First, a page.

Temperatures are sufficiently low (especially at night) to give Pinot the extended growing season it needs. Like Burgundy, it has a thoroughly continental climate. Many Pinot producers go skiing for an hour or two before work in the winter, but summers can be so hot and the light so intense that 15 minutes inspecting Felton Road’s Block 3 on an overcast summer’s day left me with sunburn. Unlike Oregon, Central Otago benefits from dry autumns so there is no great pressure to pick if the summer has not been particularly warm (there was snow last December for example, and the weather warmed up only once everyone had gone back to school for the autumn term). The dry atmosphere means also that the fungal diseases that can plague Pinot Noir present few problems here.
The biggest viticultural problem is frost, for summers are short. Many vineyards are planted on slopes to minimise the risk of cold air enveloping and freezing young buds but 2004’s growing season, for instance, was plagued by both spring and autumn frosts so that, despite the extraordinary, almost alarming, rate of recent vine plantings, the total crop, just under 1,500 tonnes - was the smallest for five years. And New Zealand’s unusually miserable 2005 early summer resulted in horribly uneven fruit setting so that the 2005 crop has been dramatically reduced too, by about 40 per cent, putting a brake on the region’s planned export drive.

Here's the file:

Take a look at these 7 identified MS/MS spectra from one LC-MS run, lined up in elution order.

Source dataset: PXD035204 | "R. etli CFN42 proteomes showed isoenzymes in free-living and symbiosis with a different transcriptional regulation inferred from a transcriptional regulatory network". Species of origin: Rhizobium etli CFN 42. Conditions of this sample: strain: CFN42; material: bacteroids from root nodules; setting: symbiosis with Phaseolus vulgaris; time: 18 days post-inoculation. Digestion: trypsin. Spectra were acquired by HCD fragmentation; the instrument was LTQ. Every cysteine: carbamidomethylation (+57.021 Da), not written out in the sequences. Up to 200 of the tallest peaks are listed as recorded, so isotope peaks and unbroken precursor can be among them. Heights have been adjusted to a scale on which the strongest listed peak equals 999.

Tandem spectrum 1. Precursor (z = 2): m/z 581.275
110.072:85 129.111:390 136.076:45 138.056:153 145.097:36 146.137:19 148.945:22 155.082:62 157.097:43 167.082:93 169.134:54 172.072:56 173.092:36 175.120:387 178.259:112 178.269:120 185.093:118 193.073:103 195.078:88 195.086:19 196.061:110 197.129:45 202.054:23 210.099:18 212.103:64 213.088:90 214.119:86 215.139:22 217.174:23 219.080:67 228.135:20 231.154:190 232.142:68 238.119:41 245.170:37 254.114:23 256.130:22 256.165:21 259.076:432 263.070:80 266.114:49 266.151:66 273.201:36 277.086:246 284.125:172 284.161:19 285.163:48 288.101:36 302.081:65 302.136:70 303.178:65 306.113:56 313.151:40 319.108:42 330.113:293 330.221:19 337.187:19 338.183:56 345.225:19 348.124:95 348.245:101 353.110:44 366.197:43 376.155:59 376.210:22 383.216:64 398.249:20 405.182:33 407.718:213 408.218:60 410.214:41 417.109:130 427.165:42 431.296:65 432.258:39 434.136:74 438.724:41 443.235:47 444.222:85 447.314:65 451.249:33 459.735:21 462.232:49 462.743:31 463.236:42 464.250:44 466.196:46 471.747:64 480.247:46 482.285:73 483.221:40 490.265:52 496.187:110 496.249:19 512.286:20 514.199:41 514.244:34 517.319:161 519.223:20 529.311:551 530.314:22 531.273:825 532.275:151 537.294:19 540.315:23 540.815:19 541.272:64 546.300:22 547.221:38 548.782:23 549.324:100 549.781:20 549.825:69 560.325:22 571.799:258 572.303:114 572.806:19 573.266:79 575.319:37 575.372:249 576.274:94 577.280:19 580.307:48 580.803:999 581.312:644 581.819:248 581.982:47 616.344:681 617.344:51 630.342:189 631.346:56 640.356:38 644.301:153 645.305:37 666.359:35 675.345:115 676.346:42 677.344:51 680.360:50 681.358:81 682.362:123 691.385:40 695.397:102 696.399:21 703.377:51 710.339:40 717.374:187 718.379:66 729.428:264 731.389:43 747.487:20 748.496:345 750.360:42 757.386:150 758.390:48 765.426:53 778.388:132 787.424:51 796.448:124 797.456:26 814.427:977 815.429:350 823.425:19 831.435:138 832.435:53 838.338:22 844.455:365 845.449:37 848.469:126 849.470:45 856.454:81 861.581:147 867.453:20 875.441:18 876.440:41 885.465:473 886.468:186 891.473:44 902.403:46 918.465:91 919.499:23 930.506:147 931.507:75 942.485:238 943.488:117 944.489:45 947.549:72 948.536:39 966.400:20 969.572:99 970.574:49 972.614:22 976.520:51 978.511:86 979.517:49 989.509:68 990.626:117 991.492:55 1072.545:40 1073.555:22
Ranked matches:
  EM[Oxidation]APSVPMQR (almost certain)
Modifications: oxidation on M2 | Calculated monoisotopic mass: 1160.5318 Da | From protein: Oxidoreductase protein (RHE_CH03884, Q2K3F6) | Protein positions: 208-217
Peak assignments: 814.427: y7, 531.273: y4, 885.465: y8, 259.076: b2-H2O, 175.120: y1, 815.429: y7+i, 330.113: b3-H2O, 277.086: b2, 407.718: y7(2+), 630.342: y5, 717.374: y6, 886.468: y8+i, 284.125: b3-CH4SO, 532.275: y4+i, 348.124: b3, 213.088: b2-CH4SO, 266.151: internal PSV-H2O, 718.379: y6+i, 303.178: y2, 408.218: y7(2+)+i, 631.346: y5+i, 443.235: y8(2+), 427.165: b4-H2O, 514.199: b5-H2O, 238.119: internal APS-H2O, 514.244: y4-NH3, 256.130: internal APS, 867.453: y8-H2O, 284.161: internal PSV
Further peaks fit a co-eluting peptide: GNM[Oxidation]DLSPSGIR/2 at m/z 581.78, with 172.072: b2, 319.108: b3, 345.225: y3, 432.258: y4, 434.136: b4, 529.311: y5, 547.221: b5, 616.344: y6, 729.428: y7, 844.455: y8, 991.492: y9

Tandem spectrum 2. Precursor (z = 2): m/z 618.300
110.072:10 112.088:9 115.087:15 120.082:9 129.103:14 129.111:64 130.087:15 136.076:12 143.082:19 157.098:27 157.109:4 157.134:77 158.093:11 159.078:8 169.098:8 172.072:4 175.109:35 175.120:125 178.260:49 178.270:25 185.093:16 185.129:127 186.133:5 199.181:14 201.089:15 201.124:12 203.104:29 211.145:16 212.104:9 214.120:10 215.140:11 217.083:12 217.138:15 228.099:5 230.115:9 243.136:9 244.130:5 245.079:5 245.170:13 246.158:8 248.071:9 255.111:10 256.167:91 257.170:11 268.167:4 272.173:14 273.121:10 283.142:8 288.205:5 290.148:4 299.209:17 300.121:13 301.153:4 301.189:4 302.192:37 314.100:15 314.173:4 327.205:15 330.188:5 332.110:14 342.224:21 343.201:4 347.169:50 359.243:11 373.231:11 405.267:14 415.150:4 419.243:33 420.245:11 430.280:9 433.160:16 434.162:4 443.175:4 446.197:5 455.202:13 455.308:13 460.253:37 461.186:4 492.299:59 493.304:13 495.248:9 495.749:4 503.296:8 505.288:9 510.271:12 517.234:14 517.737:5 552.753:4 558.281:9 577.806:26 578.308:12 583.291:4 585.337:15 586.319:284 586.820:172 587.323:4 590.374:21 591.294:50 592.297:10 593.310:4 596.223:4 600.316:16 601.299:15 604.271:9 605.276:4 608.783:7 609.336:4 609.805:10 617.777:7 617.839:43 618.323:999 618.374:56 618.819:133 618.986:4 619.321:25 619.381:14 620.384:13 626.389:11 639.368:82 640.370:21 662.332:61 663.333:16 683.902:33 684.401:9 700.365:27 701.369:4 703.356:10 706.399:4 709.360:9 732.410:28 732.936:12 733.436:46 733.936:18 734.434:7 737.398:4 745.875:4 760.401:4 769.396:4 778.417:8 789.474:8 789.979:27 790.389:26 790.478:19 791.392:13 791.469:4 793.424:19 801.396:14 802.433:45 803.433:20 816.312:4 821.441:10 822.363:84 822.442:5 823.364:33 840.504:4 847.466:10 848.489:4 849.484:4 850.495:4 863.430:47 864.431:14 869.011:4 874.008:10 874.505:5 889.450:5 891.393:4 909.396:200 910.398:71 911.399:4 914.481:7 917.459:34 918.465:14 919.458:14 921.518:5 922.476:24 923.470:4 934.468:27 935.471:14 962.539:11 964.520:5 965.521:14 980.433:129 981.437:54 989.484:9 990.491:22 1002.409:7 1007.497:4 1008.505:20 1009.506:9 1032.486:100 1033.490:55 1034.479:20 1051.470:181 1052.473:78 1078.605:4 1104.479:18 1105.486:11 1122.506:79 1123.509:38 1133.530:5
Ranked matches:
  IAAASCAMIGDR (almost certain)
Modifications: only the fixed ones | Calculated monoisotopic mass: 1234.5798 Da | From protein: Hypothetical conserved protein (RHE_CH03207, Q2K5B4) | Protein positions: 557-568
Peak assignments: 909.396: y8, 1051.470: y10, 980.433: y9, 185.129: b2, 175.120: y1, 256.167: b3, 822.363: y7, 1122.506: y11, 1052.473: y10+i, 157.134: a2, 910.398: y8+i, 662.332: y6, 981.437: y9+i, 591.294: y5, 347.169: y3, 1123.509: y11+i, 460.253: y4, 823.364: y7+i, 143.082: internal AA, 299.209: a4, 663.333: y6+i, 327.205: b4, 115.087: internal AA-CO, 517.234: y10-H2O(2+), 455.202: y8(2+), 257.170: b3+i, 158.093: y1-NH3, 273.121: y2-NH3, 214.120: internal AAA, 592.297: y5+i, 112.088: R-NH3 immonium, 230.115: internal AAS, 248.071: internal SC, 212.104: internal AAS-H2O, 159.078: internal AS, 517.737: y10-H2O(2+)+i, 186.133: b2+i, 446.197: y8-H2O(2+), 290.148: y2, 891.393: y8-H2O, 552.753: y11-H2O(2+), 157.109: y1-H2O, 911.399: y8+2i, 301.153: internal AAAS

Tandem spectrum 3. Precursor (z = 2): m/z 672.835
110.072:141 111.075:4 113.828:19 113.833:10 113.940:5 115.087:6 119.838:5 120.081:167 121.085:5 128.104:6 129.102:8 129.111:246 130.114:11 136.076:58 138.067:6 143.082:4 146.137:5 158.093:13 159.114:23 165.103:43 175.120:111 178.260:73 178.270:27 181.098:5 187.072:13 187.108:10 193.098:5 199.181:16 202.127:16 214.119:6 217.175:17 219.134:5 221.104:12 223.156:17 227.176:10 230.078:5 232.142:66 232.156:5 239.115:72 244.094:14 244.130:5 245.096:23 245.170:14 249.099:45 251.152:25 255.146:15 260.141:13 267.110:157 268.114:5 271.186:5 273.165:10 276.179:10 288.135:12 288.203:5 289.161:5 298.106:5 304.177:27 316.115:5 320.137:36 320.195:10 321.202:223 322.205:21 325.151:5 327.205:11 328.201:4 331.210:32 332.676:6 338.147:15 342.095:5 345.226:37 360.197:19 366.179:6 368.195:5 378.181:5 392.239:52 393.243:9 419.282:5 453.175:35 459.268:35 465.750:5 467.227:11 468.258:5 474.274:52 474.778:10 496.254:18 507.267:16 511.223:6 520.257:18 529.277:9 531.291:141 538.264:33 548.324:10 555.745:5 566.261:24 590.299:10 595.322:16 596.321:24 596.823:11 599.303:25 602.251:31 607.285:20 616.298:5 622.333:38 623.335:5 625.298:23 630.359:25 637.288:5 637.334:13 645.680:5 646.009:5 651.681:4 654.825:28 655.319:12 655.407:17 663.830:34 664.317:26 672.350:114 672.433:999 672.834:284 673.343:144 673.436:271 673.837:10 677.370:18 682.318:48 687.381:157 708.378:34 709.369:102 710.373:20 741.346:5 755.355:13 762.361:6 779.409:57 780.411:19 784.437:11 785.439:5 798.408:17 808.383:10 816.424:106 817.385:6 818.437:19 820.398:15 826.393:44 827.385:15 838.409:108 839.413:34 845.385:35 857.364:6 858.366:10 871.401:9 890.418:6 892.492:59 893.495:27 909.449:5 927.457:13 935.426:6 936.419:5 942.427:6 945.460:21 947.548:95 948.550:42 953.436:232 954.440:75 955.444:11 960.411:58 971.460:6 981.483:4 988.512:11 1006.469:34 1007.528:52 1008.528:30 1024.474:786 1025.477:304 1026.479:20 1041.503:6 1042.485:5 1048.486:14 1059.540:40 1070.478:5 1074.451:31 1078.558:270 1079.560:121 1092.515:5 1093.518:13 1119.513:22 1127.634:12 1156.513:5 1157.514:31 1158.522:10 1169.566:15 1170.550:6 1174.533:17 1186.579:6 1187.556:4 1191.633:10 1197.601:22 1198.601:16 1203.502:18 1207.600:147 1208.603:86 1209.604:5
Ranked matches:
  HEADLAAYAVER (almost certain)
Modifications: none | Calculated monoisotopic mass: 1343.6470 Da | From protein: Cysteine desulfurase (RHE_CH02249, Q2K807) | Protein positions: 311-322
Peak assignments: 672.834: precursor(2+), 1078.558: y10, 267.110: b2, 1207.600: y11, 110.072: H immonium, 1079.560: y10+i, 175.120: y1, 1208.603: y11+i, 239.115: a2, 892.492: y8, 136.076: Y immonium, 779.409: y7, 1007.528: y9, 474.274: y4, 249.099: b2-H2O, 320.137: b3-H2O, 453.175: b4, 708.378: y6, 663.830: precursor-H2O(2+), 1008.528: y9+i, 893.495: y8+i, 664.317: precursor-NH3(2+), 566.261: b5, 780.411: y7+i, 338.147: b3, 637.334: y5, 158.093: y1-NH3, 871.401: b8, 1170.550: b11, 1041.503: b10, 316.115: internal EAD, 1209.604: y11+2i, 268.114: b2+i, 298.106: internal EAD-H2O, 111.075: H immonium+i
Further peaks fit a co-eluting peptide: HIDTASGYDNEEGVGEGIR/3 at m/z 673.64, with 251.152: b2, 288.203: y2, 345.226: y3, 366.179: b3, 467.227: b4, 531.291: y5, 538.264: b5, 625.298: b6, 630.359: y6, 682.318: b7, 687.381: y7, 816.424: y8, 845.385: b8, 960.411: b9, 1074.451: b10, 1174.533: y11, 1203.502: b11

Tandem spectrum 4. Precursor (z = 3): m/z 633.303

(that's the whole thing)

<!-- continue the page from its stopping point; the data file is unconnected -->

But these vagaries of the climate are decidedly Burgundian. Pinot Noir does not want long periods of intense heat. What is least Burgundian of Central Otago’s natural elements perhaps are the soils. Rather than classic limestone such as is found in Burgundy and some parts of Canterbury to the north and in the even newer Waitaki wine region in North Otago, Central Otago’s vines tend to grow in fine powdered loess, sometimes on clays, and occasionally schist, which help to retain what little water there is. The soils may be usefully poor, but irrigation is essential – another contrast with Burgundy.